Book Club: A Queer History of the United States

Beacon Press, the nonprofit publishing company of the Unitarian Universalist Association, has a long history of publishing books that have informed and inspired civil rights and social justice movements, from James Baldwin’s Notes of a Native Son to Tucson author Laila Halaby’s Once in a Promised Land. In that tradition, Beacon has launched a new book series called ReVisioning American History. The first in that series is Michael Bronski’s A Queer History of the United States, which was released in hardcover in May 2011 and will be released in trade paperback on May 15, 2012.


Bronski frames LGBTQ history as one that is woven into the fabric of U.S. history — not separate from or additional to it.


Bronski explains in the introduction to his book that he is interested in providing something more than a history of “who might have been ‘gay’ in the past or had sexual relations with their own sex.” In fact, his mention of individuals is often pared down to the sheerest character sketches and profiles. Far from a collective biography of LGBTQ Americans, Bronski’s interest in individuals is often limited to a person’s role as agents in a process of evolving gender expectations, agents who sometimes shape those expectations and other times act independently of them. He explains that he doesn’t want to reduce history to “names, dates, political actions, political ideas, laws passed and repealed.” Instead, borrowing the words of Shulamith Firestone, he wants to present history “as process, a natural flux of action and reaction.”

To inform this view of history, Bronski draws on past literature and research on LGBTQ history, adds to it, and rethinks it to create his own retelling. His retelling begins with a glimpse of the Americas on the cusp of contact with Europe, looking briefly at the role of Two-Spirit people (individuals considered to have a mixed or third gender role) in indigenous societies. It moves forward chronologically to arrive in the 1990s (and then touches on the recent past and the present in an epilogue).

For many readers, Bronski’s book will add new dimensions to familiar history. For example, he argues that the institution of slavery had a significant impact on LGBTQ history, because “acceptance of slavery as a philosophical concept and political reality laid the groundwork for the justification of ‘othering’ — designating a group of people as ‘different,’ placing them outside of the legal, social, and moral framework granting full citizenship.” The introduction of the birth-control pill, on the other hand, had a more positive impact on LGBTQ history, because it undermined the argument that same-sex sexual activity, because it did not lead to reproduction, was unnatural; the introduction of the birth-control pill normalized “the separation between sex and reproduction.”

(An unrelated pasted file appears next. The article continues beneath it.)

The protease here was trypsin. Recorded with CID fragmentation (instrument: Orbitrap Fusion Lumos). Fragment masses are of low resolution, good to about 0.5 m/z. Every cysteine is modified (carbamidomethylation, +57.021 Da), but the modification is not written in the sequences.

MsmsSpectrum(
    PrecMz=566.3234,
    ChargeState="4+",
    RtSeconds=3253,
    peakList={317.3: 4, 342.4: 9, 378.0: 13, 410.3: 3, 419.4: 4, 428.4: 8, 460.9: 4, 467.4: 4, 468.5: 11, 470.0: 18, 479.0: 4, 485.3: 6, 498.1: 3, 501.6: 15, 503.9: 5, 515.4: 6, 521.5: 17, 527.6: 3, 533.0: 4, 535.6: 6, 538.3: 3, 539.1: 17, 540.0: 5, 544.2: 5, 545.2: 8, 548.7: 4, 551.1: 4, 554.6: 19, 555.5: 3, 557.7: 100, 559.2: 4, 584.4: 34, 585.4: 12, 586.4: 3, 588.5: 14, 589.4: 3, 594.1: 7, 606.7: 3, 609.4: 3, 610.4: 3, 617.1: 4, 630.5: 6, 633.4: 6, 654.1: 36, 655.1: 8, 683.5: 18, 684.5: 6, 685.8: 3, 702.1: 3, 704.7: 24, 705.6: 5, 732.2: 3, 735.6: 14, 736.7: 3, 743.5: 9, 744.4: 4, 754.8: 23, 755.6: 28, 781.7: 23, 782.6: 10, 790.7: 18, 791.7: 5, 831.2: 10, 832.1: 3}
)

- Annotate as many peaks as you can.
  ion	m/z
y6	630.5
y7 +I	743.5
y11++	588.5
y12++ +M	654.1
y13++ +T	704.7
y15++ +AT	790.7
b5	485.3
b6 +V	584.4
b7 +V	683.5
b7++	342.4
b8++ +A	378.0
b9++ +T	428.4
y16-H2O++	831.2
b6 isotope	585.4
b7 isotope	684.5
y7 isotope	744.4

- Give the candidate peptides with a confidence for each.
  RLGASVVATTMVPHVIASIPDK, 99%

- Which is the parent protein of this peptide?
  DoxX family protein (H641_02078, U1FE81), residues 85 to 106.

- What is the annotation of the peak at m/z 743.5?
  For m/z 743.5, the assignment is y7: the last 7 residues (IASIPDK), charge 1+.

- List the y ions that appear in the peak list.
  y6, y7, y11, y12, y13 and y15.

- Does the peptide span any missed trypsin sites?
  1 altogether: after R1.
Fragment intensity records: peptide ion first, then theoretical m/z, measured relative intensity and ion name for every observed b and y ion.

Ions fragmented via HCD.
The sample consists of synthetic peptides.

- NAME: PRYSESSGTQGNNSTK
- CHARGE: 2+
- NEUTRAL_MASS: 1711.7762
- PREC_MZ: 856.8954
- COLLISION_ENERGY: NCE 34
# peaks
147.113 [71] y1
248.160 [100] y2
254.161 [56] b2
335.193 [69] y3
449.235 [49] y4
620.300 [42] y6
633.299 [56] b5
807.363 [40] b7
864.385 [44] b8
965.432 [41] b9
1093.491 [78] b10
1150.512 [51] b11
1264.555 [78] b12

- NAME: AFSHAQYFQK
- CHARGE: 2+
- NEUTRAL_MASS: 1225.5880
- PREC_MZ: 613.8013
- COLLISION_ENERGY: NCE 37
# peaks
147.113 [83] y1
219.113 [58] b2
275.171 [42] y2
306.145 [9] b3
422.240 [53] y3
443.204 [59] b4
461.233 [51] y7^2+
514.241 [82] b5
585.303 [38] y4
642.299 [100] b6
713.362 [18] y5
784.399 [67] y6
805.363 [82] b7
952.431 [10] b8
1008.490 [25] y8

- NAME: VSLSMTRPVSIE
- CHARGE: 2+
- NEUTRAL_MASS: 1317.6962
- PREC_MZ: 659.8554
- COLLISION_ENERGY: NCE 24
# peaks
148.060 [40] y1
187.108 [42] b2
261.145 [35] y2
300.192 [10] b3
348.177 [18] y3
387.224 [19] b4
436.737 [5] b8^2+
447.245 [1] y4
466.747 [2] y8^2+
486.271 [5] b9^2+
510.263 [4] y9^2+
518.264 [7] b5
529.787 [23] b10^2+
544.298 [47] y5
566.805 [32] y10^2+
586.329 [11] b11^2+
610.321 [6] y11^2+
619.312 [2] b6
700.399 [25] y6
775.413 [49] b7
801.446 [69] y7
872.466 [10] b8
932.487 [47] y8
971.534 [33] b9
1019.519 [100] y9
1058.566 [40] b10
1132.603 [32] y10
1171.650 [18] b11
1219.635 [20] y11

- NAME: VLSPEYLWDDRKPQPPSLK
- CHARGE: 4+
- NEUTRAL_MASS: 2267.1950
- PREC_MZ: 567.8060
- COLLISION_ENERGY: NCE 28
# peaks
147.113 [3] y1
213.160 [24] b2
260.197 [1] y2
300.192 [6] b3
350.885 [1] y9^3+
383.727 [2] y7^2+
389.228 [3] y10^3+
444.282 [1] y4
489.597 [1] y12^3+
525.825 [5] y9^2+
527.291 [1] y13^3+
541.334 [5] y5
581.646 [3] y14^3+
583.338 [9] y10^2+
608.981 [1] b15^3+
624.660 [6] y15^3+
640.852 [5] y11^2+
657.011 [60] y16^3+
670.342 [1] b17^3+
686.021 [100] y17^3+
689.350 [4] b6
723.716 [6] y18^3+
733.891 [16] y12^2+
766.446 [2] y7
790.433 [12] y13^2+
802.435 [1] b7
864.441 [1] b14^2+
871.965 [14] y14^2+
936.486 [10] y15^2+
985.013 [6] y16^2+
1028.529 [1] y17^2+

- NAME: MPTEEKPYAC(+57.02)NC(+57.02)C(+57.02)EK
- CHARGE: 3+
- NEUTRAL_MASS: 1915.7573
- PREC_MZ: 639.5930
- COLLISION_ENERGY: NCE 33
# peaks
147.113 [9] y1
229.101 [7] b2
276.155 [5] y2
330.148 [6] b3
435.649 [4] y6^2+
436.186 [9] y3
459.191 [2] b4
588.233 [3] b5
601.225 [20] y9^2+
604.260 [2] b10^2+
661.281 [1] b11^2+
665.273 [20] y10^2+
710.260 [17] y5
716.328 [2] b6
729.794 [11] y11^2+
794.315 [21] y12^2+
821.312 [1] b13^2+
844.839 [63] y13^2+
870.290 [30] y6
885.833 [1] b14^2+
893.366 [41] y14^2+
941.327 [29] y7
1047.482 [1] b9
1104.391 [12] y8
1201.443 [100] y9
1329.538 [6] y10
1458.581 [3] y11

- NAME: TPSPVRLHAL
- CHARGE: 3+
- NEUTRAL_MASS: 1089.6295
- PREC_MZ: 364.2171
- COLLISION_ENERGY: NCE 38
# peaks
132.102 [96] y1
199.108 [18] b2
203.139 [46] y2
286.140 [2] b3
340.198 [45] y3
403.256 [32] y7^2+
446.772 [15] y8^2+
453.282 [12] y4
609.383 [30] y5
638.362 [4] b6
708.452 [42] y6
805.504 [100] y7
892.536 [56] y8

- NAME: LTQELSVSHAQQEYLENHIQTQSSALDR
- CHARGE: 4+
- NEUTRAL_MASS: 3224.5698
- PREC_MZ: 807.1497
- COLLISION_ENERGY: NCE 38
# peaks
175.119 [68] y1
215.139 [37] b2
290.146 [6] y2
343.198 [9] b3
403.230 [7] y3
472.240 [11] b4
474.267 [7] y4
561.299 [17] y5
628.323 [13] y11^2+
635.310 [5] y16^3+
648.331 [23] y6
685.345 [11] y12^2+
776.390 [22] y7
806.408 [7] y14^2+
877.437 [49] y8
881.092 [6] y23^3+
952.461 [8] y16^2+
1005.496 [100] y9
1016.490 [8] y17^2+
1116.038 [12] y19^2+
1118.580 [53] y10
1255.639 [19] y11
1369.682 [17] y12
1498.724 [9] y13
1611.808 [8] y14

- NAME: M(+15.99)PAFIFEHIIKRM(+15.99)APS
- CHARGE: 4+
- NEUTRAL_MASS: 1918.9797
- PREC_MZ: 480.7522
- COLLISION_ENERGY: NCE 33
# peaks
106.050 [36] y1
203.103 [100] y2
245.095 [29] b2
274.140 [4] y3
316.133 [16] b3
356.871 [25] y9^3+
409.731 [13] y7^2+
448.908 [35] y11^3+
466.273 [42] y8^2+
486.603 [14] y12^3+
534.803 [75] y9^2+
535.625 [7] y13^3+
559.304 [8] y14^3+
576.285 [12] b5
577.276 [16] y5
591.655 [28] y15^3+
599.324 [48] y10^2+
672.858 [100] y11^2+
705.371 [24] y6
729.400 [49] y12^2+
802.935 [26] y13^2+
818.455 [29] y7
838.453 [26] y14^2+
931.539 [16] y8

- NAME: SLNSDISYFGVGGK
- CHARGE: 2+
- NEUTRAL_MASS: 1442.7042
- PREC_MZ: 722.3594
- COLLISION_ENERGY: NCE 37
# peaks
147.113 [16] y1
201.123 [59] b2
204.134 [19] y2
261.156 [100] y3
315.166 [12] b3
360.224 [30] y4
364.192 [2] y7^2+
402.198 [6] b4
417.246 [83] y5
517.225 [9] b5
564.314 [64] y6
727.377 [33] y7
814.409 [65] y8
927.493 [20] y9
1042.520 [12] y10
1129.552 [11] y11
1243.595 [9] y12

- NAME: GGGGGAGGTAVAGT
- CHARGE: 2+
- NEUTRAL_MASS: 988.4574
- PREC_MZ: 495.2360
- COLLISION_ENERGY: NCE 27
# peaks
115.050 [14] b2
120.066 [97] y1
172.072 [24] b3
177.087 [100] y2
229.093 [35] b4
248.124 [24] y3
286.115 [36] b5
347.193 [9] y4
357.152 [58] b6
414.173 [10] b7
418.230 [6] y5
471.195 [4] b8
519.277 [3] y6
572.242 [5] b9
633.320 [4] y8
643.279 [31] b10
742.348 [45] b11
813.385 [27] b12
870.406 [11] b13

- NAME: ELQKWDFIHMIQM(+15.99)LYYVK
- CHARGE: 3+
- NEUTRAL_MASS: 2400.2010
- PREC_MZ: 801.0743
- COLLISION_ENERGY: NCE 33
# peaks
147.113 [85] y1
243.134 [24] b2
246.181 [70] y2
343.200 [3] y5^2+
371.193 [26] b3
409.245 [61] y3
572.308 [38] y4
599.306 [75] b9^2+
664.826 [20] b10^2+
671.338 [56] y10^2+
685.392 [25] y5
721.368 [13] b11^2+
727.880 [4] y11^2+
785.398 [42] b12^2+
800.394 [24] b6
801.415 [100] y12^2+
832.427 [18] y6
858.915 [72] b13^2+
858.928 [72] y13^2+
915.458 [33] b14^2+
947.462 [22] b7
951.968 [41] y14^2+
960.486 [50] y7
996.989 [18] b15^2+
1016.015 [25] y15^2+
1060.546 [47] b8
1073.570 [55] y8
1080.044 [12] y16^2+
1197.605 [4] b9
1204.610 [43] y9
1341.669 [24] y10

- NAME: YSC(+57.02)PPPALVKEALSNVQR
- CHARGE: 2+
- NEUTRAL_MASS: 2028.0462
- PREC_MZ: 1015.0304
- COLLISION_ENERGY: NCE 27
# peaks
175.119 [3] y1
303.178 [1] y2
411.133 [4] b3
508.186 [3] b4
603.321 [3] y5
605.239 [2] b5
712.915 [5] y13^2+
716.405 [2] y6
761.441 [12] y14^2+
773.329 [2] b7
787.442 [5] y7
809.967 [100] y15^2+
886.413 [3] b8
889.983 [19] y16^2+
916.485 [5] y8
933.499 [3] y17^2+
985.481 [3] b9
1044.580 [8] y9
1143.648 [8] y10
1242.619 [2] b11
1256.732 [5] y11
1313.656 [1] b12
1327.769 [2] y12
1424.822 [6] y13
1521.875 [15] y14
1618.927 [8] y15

The interaction of phenomena that are known to general U.S. history and phenomena that are more specific to LGBTQ history is a theme throughout Bronski’s book, and it’s central to how he wants to write his chronicle. His book frames LGBTQ history as one woven into the fabric of U.S. history — not separate from or additional to it. His hope is “to give a secure and realistic sense of how the lives, thoughts, and actions of LGBT people have made this nation into the country it is today, and show all non-LGBT people how this history has affected them as well.” The influence of LGBTQ people on this country’s historical landscape is seen from their role in the earliest intentional communities to their political influence in the Roosevelt years and beyond.

Ambitious in its approach, at times Bronski’s book does seem to shortchange history a bit by focusing on processes first and the people in those processes second. While some readers might like to read about ideas rather than people, for others, the personal framework can give history a more meaningful and concrete narrative. Another shortcoming is Bronski’s occasional reliance on prose and poetry to reveal historical episodes of same-sex bonding and intimacy. This shortcoming is understandable, given that any scholar of LGBTQ history has to deal with a scarcity of frank and forthright documentary evidence of private behavior that was often shunned and persecuted by social purity movements. Bronski does make up for it by using very compelling evidence from literature — evidence that, while subject to interpretation, has obvious interpretations that are hard to ignore.

One of the first books of its kind, Bronski’s work won the American Library Association’s Stonewall Book Award after its hardcover release. Soon to be released in paperback, it should be a welcome resource for the LGBTQ community, as well as its allies (like this blogger).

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